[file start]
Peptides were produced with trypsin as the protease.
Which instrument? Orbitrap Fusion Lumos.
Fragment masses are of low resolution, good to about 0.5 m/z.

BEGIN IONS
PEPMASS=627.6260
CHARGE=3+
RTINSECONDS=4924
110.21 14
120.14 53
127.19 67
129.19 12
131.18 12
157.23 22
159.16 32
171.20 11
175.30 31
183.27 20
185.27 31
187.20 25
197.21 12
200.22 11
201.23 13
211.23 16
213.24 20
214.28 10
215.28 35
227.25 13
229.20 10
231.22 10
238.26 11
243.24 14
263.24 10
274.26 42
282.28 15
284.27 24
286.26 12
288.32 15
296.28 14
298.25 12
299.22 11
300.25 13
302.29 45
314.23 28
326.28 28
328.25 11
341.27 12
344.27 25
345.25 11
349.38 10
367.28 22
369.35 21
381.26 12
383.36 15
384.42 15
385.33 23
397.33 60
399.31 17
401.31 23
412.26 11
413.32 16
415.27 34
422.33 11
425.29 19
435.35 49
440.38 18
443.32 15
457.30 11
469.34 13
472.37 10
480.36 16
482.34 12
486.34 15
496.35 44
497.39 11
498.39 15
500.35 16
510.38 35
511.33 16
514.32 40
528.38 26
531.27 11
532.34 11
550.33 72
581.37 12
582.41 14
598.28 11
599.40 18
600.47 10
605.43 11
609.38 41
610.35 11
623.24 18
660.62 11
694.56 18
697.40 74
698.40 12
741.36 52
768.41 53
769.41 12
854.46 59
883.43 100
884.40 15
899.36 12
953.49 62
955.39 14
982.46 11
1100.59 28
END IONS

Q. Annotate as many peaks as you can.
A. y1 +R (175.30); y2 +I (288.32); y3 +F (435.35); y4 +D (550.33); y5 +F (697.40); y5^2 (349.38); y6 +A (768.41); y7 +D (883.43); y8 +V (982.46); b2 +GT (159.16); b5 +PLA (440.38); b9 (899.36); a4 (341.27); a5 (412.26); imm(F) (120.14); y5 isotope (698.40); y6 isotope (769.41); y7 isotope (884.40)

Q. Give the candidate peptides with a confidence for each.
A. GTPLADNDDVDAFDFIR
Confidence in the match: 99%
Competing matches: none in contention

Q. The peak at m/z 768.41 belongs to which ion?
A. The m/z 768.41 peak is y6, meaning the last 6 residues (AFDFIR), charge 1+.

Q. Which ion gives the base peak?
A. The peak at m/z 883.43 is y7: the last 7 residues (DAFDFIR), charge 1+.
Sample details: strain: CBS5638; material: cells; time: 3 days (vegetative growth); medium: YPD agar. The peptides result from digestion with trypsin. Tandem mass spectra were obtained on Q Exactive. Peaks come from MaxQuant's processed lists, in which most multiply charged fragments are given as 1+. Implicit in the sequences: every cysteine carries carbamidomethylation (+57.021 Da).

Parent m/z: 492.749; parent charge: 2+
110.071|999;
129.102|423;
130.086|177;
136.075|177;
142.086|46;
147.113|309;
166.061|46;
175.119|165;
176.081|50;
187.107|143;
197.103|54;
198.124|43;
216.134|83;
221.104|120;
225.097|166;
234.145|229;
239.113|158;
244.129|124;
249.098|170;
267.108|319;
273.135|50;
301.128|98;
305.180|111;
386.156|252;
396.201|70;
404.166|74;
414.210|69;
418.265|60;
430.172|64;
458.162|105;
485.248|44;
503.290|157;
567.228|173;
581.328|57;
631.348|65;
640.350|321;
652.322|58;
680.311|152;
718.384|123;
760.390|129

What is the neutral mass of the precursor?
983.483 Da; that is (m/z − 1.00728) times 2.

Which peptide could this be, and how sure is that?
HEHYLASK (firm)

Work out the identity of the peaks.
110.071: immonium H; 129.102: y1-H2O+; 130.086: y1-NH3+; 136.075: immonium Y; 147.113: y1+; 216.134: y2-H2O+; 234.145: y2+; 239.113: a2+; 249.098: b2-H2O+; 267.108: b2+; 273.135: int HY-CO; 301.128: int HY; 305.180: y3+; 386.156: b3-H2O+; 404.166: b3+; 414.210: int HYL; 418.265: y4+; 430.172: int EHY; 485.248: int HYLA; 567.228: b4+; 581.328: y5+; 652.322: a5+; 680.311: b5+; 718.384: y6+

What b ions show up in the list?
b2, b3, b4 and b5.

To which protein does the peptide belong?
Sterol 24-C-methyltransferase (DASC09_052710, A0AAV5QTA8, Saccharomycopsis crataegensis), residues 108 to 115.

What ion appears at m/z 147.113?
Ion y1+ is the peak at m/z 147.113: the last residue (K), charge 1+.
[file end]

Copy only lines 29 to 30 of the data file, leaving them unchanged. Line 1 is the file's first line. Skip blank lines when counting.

231.22 10
238.26 11